‘The Big Heat’ Review

1998. THE BIG HEAT - Mega StarHong Kong. 91 minutes.
Mega Star DVD. Region 0. NTSC.
Directed by Johnnie To and Andrew Kam Yeung-Wah
Written by Gordon Chan
With Waise Lee, Philip Kwok, Paul Chu, Joey Wong

A drill bit pierces a hand, and we�re off on a dark ride through the violent battleground of police and thieves in late 1980�s Hong Kong.

Chief Inspector John Wong (Waise Lee) suffers spinal nerve damage that is spreading to his hands. Just as he is prepared to resign from the police force, his superior officer informs him that Skinny Tse, an old compatriot, has been killed in Malaysia. Evidence links the crime to both gangster boss Mr. Han (Paul Chu Kong) and wealthy businessman Mr. Ho. Inspector Wong resolves to stick around to avenge the death of Skinny, who once saved his life; he even temporarily breaks up with his fianc�e, a scientist, so he can concentrate fully on the case. Joining him in his righteous cause are his usual, tough as nails partner (the dependable Philip Kwok Chun-Fung, who also served as one of the action directors), as well as Ong Chat Fu (Lo King Wah), a veteran cop from Malaysia, and Lun, a clumsy rookie (Matthew Wong Hin-Mung). Lun attracts the attentions of friendly nurse Ada (Joey Wong Cho-Yin). The team sifts through various red herrings — and takes the law into their own hands — before discovering the full extent of Mr. Han�s criminal activities. Then the police face their most daunting challenge: staying alive long enough to bring Mr. Han to justice.

Though a few seams show in what must have been a low-budget production, the pace is so furious that there�s no time to slow down and complain. Based on an early script by Gordon Chan, produced by Tsui Hark, and directed by Johnnie To and Andrew Kam Yeung-Wah, the picture is jam-packed with memorable moments: Skinny Tse�s fiery demise; the unveiling of the still smoldering (!) burned corpse of said Skinny; a pedestrian chase across highways and byways ending in a bloody fall; a gunfight between cops crudely defined by drenching the proceedings in alternating red and blue light; and the brutal climax, which builds intensity before concluding in satisfying fashion. Little moments count too: an umbrella slapped away by an angry, scolding superior is defiantly run down by determined cops; the look on a tough cop�s face when his mother visits him in a hospital. Waise Lee is appropriately stoic as Chief Inspector Wong. He provides sufficient gravity to ground the relentless, often airborne action in something resembling reality.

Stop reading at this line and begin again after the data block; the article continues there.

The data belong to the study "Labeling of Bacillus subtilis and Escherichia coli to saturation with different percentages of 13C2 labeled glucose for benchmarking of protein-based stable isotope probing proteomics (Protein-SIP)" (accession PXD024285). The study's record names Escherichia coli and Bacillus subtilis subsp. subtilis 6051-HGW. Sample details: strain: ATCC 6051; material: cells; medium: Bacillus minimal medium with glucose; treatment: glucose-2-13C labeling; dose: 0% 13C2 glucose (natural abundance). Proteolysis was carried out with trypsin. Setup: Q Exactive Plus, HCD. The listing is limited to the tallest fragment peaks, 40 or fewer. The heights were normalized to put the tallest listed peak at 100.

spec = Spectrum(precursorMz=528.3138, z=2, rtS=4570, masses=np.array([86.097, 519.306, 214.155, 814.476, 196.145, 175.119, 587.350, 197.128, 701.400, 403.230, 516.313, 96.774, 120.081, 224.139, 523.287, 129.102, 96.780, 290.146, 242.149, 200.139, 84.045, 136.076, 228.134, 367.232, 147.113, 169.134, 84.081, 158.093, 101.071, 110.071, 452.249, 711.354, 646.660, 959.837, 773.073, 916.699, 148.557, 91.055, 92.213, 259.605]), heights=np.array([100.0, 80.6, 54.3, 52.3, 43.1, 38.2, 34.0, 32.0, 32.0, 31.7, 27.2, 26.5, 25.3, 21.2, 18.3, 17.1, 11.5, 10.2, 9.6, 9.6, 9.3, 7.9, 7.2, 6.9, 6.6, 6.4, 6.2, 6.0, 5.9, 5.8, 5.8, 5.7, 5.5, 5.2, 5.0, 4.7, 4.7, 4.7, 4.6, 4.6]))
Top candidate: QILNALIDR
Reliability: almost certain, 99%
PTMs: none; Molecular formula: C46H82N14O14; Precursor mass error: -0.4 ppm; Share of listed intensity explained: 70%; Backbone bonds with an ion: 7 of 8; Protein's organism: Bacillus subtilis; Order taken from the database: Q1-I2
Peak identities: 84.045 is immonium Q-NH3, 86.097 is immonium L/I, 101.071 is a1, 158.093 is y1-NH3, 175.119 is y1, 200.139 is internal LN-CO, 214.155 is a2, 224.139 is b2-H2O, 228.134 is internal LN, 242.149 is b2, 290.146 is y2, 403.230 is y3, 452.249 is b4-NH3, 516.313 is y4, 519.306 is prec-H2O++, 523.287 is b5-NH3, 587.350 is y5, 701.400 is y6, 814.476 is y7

The Mega Star DVD included Cantonese and Mandarin DD 5.1 audio tracks, in which the post-synched audio sounded a bit hollow. If you watch the Cantonese version, the English subtitles often appear before the dialogue began. But that’s because they are synched to match the Mandarin audio track. Traditional and simplified Chinese subtitles were also featured, along with trailers for RETURN OF THE LUCKY STARS, THREE AGAINST THE WORLD, and BLUE LIGHTNING, as well as the original theatrical trailer for THE BIG HEAT.

The current licensor, Fortune Star/Deltamac, has issued a DVD that reportedly includes the original mono audio tracks.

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